Ahead of tonight’s award ceremony and the curtain call of the 30th World Festival of Animated Film – Animafest Zagreb 2020, there is still plenty of cinematic and didactic excitements to look forward to. The happiest will definitely be the youngest visitors and their parents who will be able to enjoy the Saturday away watching select art works from all over the world categorised by age group. The focal point will again be Kinoteka, but today Animafest’s Children and Youth Programme arrives in Zagreb’s culture centres in Dubrava, Sesvete and Maksimir (the best films of the 11th VAFI, international animation festival for children and youth Varaždin are scheduled at all centres at 11am, with free admission), as well as in Urania (a selection of French films for children age 3-6 under the title Games and Trinkets starts at 11am). At the MSU Metropolis cinema, at 4pm the audience will have a chance to enjoy The Prince’s Voyage (age 6+, with Croatian voice over), a lavish feature fairy tale by the legend of French animation Jean-François Laguionie. The film is scheduled for 4pm at Kinoteka. At the French Institute Mediatheque an optical toys workshop for previously registered elementary schoolchildren will be held at 11.30am by animator Antonija Veljačić.
The programme at Kinoteka starts at 10am with the Films for Children Competition 1 (age 4-7). The pre-schoolers can look forward to a forest choir (Maestro), little crochet walruses (Sweet Tusk by Anna Hrachovec, a globally popular GIF author), a magician (The Witch and the Baby), a birthday party (Little Grey Wolfy: Summer Party), an owl polishing stars (Warm Star) etc. This section also shows the new Croatian film Thundeeer by the prolific Ivana Guljašević, as well as the new episode of Koyaa by Kolja Saksida (Trippy Trashcan). In the Films for Children Competition 2 (age 7-10), which follows at 11.30am we will be watching a variation on the famous fairy tales of Little Red Riding Hood (Beware the Wolf!), and The Seven Kids, a show (The Kindergarten Show), a gluttonous frog (The Little Wide-Mouthed Frog), a firefly (Bloated), eggs on the beach (Sun-kissed), plush toys (Not Even Scared!) and an ice-skating couple (Athleticus 2: La Rencontre). At 1pm the Family Programme treats us to Little Mischiefs, Big Adventures (age 6+) and a selection of the finest Hungarian films for the youngest.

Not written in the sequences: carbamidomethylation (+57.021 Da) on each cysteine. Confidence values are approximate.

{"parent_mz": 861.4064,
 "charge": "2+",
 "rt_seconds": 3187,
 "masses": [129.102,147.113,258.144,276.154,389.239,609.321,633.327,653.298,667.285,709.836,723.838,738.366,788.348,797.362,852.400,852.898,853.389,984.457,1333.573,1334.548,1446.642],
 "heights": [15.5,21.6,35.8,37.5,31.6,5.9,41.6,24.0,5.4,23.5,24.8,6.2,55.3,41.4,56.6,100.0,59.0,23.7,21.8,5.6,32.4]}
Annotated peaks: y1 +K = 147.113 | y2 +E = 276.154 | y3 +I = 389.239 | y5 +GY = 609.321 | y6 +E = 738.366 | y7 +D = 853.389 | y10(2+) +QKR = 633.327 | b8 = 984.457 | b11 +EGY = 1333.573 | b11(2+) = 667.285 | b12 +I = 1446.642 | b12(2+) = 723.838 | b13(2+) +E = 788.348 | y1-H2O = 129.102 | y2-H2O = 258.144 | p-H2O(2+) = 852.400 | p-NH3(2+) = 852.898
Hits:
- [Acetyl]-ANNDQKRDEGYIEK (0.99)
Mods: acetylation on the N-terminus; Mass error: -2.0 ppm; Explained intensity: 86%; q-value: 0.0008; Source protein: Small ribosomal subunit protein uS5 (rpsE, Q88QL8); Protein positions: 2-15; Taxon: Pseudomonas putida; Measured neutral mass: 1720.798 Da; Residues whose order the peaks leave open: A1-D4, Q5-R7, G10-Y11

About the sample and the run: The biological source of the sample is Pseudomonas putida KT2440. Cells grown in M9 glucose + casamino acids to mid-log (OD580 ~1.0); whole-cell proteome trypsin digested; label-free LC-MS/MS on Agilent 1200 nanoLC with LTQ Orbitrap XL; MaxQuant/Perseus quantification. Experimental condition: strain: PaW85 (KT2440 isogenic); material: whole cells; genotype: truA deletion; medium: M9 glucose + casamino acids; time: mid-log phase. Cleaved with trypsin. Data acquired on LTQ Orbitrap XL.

Saturday’s events at the &TD revolve around must-see masterclasses. At 10am Georges Schwizgebel, the winner of Animafest’s Lifetime Achievement Award, will speak about his method of painting on foil and glass and inspiration from classical music and art. He will look back on the issues of particular interest, such as cycles and repetitions, movements in space and metamorphoses. At 11.10am the Italian filmmaker and Grand Competition jury member Martina Scarpelli, under the title Obsession as Creative Force, presents her commitment to iconography, analyses commissioned film work, as well as her own award-winning piece Egg. In conclusion, the rising star of Hungarian animation and another Grand Competition jury member Réka Bucsi provides an overview of production and financial challenges imposed on an independent director and speaks about the possibilities of working on commercial projects. After a break, the &TD section of Animafest’s programming ends with a screening of Grand Competition 3 and 4 at 4.30pm and 6.30pm.